What's amazing to me is that, despite these difficulties, which would probably be barriers for most writers, Saramago makes it work for him beautifully. He spends time actually establishing his characters, and so even though the standard puncuation of dialogue is absent, conversations can still be understood if read carefully. His sentences, seemingly endless at times, are constructed carefully. Like the partial sentence quoted above, they each hide buried treasure, small gems that collectively add to the value of the story as a whole. In these constructions, he often touches on philosophy, political commentary, history, whimsical humor, all while carrying the story forward. If you just graze over the prose, you'll most likely miss many of the bits of wisdom he plants here and there. "There are endless answers just waiting for questions," is a sentence representative of the need to read this book carefully. Complexity does not necessarily mean skill, but in Saramago's case his complex prose leads to a work of rare beauty. It may well represent a challenge to many readers, but it is a book undeniably worth the effort. The more a reader puts into reading it, the more they are likely to get out of it.
This is not a book to be devoured quickly overnight. Time should be taken to read and re-read some of the passages in "The Stone Raft." The spread of the phrase "We are Iberians too," around Europe, in all its different languages; the elegant device of a blue thread, linking two characters perfectly; from the opening paragraphs to the final pages the book deserves a careful, studious reading. Some books seem to be written out of sheer love of crafting language, while others seem to exist simply to tell a story. "The Stone Raft" is that rare novel which accomplishes both goals admirably.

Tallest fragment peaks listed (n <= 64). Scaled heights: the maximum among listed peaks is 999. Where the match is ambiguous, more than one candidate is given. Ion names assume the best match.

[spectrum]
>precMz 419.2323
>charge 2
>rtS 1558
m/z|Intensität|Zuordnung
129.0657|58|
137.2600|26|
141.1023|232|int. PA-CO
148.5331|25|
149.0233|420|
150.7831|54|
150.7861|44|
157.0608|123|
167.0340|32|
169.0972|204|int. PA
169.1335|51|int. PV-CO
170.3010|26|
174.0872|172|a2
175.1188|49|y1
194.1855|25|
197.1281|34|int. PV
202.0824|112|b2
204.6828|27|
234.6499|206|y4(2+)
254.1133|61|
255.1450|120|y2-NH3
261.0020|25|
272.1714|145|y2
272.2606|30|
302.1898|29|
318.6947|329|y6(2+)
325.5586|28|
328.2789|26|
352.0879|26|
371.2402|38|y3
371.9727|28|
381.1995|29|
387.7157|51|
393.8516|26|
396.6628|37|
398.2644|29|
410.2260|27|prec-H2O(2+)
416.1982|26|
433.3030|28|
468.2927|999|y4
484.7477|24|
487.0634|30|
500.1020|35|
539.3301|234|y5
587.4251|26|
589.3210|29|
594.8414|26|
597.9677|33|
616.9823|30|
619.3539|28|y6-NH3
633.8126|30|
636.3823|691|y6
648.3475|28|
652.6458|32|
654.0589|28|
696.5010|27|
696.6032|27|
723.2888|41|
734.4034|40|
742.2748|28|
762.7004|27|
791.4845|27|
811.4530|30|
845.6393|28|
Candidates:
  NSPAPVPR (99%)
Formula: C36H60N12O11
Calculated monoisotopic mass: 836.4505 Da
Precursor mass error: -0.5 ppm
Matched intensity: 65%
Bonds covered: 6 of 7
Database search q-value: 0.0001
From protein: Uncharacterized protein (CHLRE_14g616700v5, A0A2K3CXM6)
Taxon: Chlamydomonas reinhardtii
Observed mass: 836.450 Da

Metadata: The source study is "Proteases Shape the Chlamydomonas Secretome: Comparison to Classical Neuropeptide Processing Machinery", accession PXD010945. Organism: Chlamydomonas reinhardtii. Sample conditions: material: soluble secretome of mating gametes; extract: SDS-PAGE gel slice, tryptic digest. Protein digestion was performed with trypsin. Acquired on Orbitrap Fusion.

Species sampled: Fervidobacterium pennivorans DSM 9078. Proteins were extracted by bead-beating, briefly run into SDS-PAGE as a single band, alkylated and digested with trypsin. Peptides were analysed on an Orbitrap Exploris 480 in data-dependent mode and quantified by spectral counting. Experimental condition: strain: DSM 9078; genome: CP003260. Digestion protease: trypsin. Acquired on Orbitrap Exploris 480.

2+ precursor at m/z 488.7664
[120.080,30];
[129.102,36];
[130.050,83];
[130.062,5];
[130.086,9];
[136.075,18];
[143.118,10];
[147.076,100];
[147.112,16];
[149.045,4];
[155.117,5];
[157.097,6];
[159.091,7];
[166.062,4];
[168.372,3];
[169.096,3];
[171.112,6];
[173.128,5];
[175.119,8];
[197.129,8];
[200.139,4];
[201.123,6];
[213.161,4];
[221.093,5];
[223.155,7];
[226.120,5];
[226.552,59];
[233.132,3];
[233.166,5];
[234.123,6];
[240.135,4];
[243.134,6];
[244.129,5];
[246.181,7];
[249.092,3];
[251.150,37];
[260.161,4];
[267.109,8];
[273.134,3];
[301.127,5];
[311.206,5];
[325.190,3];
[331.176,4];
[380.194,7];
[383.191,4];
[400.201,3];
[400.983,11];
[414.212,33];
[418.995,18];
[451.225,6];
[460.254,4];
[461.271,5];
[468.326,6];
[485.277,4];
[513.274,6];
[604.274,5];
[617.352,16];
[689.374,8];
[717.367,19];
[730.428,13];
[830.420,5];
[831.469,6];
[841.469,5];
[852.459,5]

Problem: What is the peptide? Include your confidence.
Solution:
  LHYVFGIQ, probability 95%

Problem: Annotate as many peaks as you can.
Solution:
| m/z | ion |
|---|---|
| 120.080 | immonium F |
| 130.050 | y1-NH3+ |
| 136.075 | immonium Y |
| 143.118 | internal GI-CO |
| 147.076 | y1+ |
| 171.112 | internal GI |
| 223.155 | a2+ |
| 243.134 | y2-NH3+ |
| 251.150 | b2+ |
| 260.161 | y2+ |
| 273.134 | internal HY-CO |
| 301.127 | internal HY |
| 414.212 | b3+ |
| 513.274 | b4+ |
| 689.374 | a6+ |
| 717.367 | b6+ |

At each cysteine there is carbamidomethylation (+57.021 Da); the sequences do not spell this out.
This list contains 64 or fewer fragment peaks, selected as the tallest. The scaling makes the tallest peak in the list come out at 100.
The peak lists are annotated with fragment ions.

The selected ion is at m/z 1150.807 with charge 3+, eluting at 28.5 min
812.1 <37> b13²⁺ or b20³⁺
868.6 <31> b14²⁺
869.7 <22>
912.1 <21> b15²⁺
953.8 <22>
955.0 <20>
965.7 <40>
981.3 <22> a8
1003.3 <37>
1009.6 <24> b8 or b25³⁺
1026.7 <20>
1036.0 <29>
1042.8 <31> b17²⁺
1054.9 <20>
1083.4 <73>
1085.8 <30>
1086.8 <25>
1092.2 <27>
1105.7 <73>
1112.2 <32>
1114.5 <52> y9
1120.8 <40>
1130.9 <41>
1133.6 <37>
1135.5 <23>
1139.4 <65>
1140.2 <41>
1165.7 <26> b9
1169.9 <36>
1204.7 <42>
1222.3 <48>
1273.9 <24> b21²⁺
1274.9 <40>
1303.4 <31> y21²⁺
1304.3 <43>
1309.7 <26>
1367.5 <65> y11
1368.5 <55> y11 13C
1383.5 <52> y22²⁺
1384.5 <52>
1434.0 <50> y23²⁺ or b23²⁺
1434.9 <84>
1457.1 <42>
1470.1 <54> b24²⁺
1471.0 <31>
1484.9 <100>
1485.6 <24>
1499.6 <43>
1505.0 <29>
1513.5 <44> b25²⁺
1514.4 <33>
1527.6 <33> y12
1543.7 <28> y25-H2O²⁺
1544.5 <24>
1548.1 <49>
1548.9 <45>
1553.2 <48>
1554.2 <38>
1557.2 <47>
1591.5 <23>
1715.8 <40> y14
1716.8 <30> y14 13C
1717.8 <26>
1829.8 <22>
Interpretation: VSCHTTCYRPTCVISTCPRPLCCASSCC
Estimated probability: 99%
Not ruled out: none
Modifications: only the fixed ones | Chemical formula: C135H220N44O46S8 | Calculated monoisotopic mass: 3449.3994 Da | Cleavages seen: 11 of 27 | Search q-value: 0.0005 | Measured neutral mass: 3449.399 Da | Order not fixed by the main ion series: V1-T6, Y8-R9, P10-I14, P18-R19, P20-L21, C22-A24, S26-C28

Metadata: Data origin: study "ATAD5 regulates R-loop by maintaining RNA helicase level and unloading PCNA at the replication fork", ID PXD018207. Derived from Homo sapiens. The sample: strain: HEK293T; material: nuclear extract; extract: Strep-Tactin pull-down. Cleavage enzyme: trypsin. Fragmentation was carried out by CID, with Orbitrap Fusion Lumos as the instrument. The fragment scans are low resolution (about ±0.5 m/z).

A line traced on the ground. A dog who does not bark. A flock of starlings. A man who can feel the earth trembling. A stone thrown into the sea. A peninsula that suddenly and inexplicably becomes an island. A blue woolen sock. How are these things connected? "The Stone Raft" does not answer these questions for you, but gives you enough that you might be able to find the answers for yourself. In its pages, while telling a story of an event that literally changes the world, José Saramago explores the mysteries that we all are confronted with every day, and he does so with consummate skill.
"For even if my life's journey should lead me to a star, that has not excused me from travelling the roads of this earth."